In November 2018, a hastily constructed website in Panama published a false report that former Mossad director Tamir Pardo had claimed in a lecture at Harvard that former Defense Minister Avigdor Lieberman had resigned because he was suspected of being a Russian spy. Thereafter, Lieberman, who is proud of having an ancient cellphone rather than a smartphone, claimed that this wasn’t an isolated incident; unknown individuals had also tried to hack into his Yisrael Beiteinu party’s computers to disrupt its April 2019 election campaign.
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- Justice Ministry probing massive leak of voter information from Likud election app
- Shin Bet says uncovered Iranian attempt to establish spy network in Israel
Then came the bizarre hacking of Kahol Lavan Chairman Benny Gantz’s cellphone before the April 2019 election and its exposure in the media. Even today, it’s still not clear whether Iran was really behind that act, or whether someone had leaked the information to Tehran to cover his tracks.
Israel likes to boast of its cybersecurity industry and of being at the forefront of global technology. Moreover, at least seven public agencies are engaged in cyberwarfare and information security for both defensive and offensive purposes: the National Cyber Directorate, the Mossad and the Shin Bet (these three are all under the prime minister’s auspices); Military Intelligence (under the IDF’s responsibility); and the Defense Ministry’s department of field security. In addition, there are the Atomic Energy Commission, the Justice Ministry’s Privacy Protection Authority and the Central Elections Commission.
Once the incidents mentioned above became known, all the relevant agencies should have conducted a thorough investigation. After all, the victims – whom someone evidently wanted to smear – were a former defense minister, a former Mossad director and a former IDF chief who is now running for prime minister, as well as the Israeli electoral system as a whole.
However, the recent breaches involving the Elector app, despite attempts to downplay the damage, are on a completely different scale: They affect every Israeli citizen. From this standpoint, they recall the Cambridge Analytica scandal. This British company, which engaged in data mining, data analysis, data brokerage and communications strategies, used personal information purchased or leaked from Facebook to impact elections around the world.
Cambridge Analytica was founded in late 2013. It is partially owned by Robert Mercer and his family, which also owns Renaissance Technologies, one of the world’s most profitable hedge funds. The family’s political leanings are extremely conservative; in 2016, it helped Donald Trump’s election campaign, mainly regarding identification of potential voters.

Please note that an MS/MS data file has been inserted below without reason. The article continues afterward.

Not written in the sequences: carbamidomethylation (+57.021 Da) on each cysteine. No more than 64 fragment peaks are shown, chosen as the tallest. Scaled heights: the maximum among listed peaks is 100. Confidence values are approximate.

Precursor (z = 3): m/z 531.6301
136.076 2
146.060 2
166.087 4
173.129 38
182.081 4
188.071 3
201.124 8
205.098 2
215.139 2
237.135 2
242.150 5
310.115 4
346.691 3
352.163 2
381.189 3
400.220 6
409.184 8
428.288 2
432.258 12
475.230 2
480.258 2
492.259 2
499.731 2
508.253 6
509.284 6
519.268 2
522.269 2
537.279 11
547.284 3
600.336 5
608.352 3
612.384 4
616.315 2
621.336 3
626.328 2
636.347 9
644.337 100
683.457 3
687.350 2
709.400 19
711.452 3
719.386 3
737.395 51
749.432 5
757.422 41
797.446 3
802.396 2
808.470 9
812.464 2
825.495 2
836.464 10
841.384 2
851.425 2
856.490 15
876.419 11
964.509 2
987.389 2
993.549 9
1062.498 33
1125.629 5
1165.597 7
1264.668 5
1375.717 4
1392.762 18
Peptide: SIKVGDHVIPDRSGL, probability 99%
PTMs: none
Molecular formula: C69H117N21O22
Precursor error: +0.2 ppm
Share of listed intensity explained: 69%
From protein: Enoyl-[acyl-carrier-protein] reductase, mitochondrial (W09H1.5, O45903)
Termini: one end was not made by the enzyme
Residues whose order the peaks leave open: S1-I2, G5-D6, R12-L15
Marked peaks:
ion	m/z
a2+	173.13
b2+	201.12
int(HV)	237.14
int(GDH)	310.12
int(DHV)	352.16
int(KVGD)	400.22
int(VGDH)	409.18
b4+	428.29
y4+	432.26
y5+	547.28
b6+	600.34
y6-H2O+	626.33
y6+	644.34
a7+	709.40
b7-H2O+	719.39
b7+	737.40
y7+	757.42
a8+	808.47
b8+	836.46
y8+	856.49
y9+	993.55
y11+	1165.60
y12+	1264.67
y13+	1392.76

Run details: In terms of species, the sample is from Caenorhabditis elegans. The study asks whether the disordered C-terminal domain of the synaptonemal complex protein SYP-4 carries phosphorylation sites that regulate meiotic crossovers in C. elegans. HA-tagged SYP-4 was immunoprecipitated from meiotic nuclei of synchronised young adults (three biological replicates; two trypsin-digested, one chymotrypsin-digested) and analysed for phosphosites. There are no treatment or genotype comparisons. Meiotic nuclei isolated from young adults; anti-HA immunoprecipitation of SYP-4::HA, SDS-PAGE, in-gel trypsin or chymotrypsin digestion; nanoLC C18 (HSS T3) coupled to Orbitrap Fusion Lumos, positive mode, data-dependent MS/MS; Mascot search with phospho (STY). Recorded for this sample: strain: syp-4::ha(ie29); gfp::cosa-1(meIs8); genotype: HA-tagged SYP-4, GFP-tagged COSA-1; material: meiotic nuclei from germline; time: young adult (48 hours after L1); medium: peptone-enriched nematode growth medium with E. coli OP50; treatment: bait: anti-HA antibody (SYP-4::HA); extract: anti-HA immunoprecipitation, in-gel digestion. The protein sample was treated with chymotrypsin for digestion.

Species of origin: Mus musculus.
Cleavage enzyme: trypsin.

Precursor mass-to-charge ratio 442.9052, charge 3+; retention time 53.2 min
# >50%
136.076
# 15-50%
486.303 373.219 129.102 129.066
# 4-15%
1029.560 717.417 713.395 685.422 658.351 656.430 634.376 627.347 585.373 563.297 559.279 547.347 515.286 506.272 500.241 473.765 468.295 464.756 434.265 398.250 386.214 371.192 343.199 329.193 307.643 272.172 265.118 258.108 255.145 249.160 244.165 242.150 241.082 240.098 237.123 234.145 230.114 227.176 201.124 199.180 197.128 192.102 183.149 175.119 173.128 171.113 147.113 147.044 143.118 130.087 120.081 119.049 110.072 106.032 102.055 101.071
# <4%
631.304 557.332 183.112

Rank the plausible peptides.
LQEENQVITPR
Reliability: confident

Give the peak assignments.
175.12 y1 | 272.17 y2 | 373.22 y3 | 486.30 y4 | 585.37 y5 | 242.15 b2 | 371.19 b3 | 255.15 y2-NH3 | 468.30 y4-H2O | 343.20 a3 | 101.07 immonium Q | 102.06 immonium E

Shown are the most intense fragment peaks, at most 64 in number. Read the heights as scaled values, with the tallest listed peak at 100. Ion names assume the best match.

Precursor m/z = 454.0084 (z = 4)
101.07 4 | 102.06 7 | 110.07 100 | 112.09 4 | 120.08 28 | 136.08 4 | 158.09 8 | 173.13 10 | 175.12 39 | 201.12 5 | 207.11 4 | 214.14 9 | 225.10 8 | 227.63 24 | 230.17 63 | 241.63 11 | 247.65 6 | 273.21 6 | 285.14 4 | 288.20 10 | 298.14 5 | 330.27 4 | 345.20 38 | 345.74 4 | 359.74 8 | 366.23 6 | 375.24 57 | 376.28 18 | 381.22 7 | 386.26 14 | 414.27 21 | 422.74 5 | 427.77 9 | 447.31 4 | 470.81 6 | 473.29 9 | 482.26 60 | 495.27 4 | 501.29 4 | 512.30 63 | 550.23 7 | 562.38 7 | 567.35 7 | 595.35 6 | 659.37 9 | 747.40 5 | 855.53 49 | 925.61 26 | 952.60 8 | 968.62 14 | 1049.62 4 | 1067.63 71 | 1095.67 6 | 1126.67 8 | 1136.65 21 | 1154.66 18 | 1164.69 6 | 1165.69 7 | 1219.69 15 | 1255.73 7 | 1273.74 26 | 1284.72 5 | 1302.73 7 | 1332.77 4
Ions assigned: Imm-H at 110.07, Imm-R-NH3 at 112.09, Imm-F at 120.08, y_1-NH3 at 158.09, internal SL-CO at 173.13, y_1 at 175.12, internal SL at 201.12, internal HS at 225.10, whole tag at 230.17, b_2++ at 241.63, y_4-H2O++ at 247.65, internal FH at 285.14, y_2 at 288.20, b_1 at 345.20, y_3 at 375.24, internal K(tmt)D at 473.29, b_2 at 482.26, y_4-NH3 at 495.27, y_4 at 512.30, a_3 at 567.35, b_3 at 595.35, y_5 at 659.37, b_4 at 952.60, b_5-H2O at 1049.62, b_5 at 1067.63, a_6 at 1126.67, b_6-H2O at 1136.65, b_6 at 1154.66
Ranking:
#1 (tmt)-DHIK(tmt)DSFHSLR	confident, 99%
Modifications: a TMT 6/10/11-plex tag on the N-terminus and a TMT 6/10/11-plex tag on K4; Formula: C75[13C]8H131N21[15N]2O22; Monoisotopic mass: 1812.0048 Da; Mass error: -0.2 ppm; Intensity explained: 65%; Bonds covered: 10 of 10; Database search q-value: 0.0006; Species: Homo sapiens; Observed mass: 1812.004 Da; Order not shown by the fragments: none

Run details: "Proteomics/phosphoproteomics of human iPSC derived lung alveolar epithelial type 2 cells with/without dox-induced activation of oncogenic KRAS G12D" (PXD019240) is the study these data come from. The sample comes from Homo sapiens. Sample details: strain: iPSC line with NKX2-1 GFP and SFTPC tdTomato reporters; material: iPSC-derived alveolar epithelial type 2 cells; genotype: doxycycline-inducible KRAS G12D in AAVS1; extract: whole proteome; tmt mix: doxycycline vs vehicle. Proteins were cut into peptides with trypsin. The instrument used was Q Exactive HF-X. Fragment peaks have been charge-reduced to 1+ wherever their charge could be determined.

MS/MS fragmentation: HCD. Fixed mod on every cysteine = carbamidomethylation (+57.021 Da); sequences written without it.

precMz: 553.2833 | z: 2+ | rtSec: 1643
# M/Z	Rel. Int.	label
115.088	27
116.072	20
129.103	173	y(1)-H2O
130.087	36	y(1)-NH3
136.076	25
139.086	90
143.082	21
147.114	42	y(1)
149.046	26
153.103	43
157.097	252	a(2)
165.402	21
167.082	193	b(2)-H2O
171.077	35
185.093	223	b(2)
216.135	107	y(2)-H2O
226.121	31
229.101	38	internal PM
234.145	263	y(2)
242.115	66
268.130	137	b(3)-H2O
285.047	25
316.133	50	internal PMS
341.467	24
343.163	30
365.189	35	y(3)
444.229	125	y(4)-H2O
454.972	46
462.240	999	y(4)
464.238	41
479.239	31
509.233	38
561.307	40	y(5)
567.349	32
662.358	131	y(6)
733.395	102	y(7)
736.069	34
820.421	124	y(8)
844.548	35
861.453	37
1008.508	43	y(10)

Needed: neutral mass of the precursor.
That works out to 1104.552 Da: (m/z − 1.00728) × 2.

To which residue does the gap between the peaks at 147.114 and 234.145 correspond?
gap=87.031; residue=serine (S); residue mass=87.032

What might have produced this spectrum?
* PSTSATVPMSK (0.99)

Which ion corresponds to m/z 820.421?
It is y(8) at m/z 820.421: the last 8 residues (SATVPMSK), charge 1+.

Elector Software is a small, obscure firm formed just before the first Israeli election 15 months ago. Its three registered directors are completely unknown to the public. Another former manager worked in the past for Likud. The company is registered in a small European city, and now its three directors have either disappeared or refuse to talk to the media.
When you combine all these facts, and others that haven’t been publicized – there’s almost no doubt that over the last year, a hidden hand has been meddling in Israel’s election campaigns.
In any self-respecting democracy, the very day a leak such as that involving the Elector app became known, all the relevant agencies mentioned here should have called emergency meetings to determine how and why a failure of such a magnitude occurred and what its implications are. Moreover, the heads of the intelligence community, led by Mossad chief Yossi Cohen, should have convened to consider the severity of the potential harm caused to defense and security agencies both in the present and in the future.
But Israel with its superfluous and unnecessary number of agencies dealing with information security, and embroiled in ego and turf wars, seems to be unmoved. Not to mention the fact that the government has abdicated its responsibilities in this arena – and not for the first time. Thus, no such meetings or assessment were ever carried out, and it’s doubtful that they will be now, either.
In response, Likud said that “Elector is an outside supplier that provides services to many parties, including Likud. All professional and legal responsibility devolves upon it. Likud is making every effort, regarding data related to it and to its voters, to secure the information and ensure its complete protection in accordance with the law and accepted standards.”
The Mossad, the Atomic Energy Commission, the Shin Bet, the IDF, Military Intelligence and the Ministry of Defense refused to comment. The National Cyber Directorate did not respond to questions from Haaretz. Only the Central Electoral Commission said that the matter is not within their realm of responsibility. For its part, the Private Protection Authority said that any breach of privacy and leak of personal details is a serious matter.